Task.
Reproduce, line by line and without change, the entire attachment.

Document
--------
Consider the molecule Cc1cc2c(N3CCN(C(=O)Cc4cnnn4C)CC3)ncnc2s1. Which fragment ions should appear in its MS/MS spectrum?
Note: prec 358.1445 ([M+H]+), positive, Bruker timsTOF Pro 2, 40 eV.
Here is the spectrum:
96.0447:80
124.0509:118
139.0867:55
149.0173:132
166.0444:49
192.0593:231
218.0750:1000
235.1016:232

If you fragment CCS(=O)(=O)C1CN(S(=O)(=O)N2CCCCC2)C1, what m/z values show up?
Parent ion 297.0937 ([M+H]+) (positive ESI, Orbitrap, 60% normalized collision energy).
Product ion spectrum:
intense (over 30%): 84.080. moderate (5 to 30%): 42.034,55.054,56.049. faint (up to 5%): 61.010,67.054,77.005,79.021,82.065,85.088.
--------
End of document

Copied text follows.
Consider the molecule Cc1cc2c(N3CCN(C(=O)Cc4cnnn4C)CC3)ncnc2s1. Which fragment ions should appear in its MS/MS spectrum?
Note: prec 358.1445 ([M+H]+), positive, Bruker timsTOF Pro 2, 40 eV.
Here is the spectrum:
96.0447:80
124.0509:118
139.0867:55
149.0173:132
166.0444:49
192.0593:231
218.0750:1000
235.1016:232

If you fragment CCS(=O)(=O)C1CN(S(=O)(=O)N2CCCCC2)C1, what m/z values show up?
Parent ion 297.0937 ([M+H]+) (positive ESI, Orbitrap, 60% normalized collision energy).
Product ion spectrum:
intense (over 30%): 84.080. moderate (5 to 30%): 42.034,55.054,56.049. faint (up to 5%): 61.010,67.054,77.005,79.021,82.065,85.088.